From Publishers Weekly
Formerly an enlisted "grunt," Hodgins became a Marine Corps commissioned officer in 1969. He was then charged with leading an infantry platoon as part of a mission to help cover the withdrawal of the 1st Marine Division from I Corps in the northern portion of South Vietnam. Even for trained warriors, it was a treacherous job, albeit one that, as Hodgins suggests, provided ample opportunity for a young man to learn much about himself. In a promising prologue filled with clearheaded and impassioned prose, Hodgins proclaims his pride in having served in Vietnam and offers a summation of the narrative to come. His is not a war story, he writes: "It is not even about Vietnam, although the events recounted occurred there." What follows, though, is at odds with this introduction, in both style and content. For this memoir is very much a war story, replete with detailed recountings of Marine life and missions as experienced by a warrior who, despite the title, shows no sign of having been "reluctant." The combat episodes are related with suspense and, at times, startling honesty. In one instance, a gung-ho Hodgins is in charge of a patrol that has captured some Vietnamese prisoners. As the rest of the team departs, he is left alone with a wounded captive. "He smiled up at me, the cigarette dangling from his lip," Hodgins writes. "I smiled back, and pulled the trigger." Moments later, the young lieutenant coolly rolls the corpse atop a grenade and pulls the safety pin. This and Hodgins's other close-up war stories will appeal to action-adventure buffs, but those looking for a larger perspective will have to look elsewhere. Photos.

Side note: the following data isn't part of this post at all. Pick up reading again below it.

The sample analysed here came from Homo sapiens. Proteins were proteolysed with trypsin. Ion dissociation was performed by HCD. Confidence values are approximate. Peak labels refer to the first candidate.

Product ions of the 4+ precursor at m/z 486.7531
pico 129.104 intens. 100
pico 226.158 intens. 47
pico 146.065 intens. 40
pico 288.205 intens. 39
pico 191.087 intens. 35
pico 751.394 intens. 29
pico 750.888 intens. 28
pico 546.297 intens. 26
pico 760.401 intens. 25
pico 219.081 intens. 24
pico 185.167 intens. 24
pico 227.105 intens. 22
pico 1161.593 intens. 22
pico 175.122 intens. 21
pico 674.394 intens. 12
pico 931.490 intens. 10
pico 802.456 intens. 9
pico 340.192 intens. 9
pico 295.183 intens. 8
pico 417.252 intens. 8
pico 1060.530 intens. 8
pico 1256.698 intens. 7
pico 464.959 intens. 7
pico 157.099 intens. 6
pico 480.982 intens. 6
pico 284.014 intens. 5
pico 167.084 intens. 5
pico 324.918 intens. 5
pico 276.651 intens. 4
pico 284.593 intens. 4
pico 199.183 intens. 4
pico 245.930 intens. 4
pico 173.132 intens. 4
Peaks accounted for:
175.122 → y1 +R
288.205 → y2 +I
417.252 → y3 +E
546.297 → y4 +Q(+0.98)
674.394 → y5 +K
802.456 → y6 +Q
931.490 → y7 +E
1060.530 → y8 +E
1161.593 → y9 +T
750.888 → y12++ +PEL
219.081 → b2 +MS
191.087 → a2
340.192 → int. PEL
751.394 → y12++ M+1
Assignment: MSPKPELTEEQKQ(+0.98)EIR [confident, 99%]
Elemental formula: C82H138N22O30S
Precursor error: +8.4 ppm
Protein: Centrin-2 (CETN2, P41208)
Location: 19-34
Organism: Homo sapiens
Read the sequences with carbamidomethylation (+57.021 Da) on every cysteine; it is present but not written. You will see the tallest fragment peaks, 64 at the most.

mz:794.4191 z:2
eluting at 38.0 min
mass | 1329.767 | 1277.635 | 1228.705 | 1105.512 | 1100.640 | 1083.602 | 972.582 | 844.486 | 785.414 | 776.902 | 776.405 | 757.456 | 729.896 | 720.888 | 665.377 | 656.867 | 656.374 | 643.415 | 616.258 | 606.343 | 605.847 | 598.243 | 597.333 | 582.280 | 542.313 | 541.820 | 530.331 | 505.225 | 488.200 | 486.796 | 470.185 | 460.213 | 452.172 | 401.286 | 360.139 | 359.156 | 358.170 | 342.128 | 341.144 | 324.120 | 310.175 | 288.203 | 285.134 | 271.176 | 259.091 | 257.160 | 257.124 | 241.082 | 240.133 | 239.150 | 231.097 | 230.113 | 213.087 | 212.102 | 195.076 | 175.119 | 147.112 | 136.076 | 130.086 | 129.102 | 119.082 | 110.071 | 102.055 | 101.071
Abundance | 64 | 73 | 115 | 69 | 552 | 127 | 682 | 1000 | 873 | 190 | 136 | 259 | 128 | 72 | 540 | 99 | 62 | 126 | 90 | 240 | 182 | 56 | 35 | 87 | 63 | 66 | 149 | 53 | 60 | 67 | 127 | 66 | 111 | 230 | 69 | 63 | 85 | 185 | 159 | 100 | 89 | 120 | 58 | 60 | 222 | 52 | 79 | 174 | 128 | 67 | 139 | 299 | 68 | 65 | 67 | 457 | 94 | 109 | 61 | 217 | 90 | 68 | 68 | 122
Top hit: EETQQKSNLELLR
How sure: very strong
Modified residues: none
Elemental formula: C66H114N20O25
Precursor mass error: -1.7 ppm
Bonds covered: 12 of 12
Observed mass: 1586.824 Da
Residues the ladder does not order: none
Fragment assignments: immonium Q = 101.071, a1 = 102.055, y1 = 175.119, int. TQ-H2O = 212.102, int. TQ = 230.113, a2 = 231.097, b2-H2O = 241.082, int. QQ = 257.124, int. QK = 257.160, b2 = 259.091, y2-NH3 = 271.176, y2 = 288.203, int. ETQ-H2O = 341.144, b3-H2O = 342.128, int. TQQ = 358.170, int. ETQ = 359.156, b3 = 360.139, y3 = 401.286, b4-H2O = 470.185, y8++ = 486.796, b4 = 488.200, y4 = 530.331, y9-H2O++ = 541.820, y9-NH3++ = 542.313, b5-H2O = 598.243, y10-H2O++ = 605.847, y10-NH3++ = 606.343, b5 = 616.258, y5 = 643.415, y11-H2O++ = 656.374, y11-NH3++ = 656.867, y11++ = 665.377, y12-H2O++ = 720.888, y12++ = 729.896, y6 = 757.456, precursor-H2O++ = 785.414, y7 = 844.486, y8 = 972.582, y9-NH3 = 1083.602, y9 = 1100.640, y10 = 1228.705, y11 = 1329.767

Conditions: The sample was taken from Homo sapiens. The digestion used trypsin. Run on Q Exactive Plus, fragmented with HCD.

Copyright 1996 Reed Business Information, Inc.
From School Library Journal
YA. The account of one lieutenant's tour of duty in Vietnam during the waning days of American involvement in the war. Hodgins does not attempt to provide any insights into why America was involved but only to tell what life was like for the common soldier operating in the jungles and rice paddies of Southeast Asia. Throughout, the author successfully conveys his pride in his men and what they accomplished. One of the great values of the book is its hidden lessons on leadership?especially on how to motivate people to do their best under adverse conditions. The book is fast paced and easy to read, but the use of many technical terms and military slang may turn off some readers.?Robert Burnham, R. E. Lee High School, Springfield, VA
Copyright 1997 Reed Business Information, Inc.